All of this is to say that I don’t think the kind of stability I enjoyed during my childhood and early adult years is going to be around that much longer. I hope that I am wrong, but I am pretty sure that my grandkids will be experiencing a very different world than the one I knew, which was more or less about the same as this current one and the one most middle and upper-middle class white kids have known post WWII. I am not talking about a world that has changed to give more freedoms and freedom of expression to minorities, women and LGBTQ people. I am talking about a world that has changed to enable large groups of people to become entrenched in very different realities that don’t seem to be remotely close to each other. It’s really the people that are saying America is no longer great who scare me–the folks who hang on every word that Alex Jones says–these people have access to the same benefits I do, and are generally not very poorly off, but they are completely convinced that a NWO government is right around the corner and will likely be the ones who help speed up its arrival by way of their self-fulfilling prophecies.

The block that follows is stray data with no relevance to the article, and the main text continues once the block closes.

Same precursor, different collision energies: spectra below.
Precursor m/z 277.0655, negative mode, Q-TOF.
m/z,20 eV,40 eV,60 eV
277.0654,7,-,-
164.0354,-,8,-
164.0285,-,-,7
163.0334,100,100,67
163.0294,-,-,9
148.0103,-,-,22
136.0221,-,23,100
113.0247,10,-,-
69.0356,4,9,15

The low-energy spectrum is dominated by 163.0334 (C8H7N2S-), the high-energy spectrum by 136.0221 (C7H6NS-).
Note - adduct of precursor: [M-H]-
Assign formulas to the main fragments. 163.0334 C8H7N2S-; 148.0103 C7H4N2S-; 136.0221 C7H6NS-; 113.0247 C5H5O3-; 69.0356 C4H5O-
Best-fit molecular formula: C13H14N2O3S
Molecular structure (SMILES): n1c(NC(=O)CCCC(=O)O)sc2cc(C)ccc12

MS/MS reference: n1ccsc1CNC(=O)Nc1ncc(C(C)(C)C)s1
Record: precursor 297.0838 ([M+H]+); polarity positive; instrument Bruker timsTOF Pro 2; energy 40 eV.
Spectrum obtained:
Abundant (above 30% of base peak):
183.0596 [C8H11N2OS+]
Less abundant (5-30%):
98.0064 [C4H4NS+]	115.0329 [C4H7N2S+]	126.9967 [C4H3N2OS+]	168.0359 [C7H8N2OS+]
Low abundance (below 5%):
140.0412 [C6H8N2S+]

Other people who scare me, or to be more general about the kinds of people who scare me–anyone who clamors for a revolution, a complete wipe of the way things are in favor of something new, where new is inevitably better just because it is some poorly thought out utopia in their own heads. The mindset of the younger generations, including my own, scares me. It is a mindset of not really caring much at all about what happens in Washington, except during a general election year, where they thing that one man or woman will be able to fix everything. It is a mindset that doesn’t want to think about the hard work of having a democracy, and just wants to believe that their are simple, silver bullet or magical solutions to problems that don’t cost us much of anything. This shows up on both sides of the political spectrum. Everyone has a panacea, be it a particular candidate or an ideology.